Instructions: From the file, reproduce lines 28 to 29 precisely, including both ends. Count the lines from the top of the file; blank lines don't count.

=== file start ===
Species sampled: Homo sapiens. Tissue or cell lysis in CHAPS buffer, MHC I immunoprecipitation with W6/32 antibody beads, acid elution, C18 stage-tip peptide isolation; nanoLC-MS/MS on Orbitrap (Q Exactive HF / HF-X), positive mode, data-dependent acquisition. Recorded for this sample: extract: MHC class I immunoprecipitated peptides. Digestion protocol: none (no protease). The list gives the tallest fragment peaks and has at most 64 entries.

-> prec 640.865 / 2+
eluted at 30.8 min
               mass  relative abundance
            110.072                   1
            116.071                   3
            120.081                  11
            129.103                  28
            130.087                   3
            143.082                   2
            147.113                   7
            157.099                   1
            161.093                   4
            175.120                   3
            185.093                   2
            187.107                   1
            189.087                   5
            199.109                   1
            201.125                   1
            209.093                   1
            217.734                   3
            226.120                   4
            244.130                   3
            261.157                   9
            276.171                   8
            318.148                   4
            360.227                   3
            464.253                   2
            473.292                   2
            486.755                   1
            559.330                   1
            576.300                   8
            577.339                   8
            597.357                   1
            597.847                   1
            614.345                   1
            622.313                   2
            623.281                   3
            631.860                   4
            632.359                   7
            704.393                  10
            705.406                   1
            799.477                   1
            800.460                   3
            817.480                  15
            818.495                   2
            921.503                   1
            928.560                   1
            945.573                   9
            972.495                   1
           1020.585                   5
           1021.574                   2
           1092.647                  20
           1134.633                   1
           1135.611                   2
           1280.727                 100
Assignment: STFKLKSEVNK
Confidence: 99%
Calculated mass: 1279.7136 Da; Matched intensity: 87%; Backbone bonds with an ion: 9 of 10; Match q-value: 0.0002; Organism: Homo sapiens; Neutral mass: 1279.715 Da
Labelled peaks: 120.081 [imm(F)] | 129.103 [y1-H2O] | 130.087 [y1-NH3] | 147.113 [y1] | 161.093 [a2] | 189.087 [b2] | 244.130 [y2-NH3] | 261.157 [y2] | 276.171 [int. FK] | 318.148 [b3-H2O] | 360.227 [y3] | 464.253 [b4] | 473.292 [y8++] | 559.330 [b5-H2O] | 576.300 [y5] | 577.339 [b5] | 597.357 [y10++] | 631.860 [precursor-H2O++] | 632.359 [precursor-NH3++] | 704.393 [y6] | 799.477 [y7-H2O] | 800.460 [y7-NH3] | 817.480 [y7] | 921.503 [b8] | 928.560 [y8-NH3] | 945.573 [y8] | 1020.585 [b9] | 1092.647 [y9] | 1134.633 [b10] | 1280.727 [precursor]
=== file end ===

            464.253                   2
            473.292                   2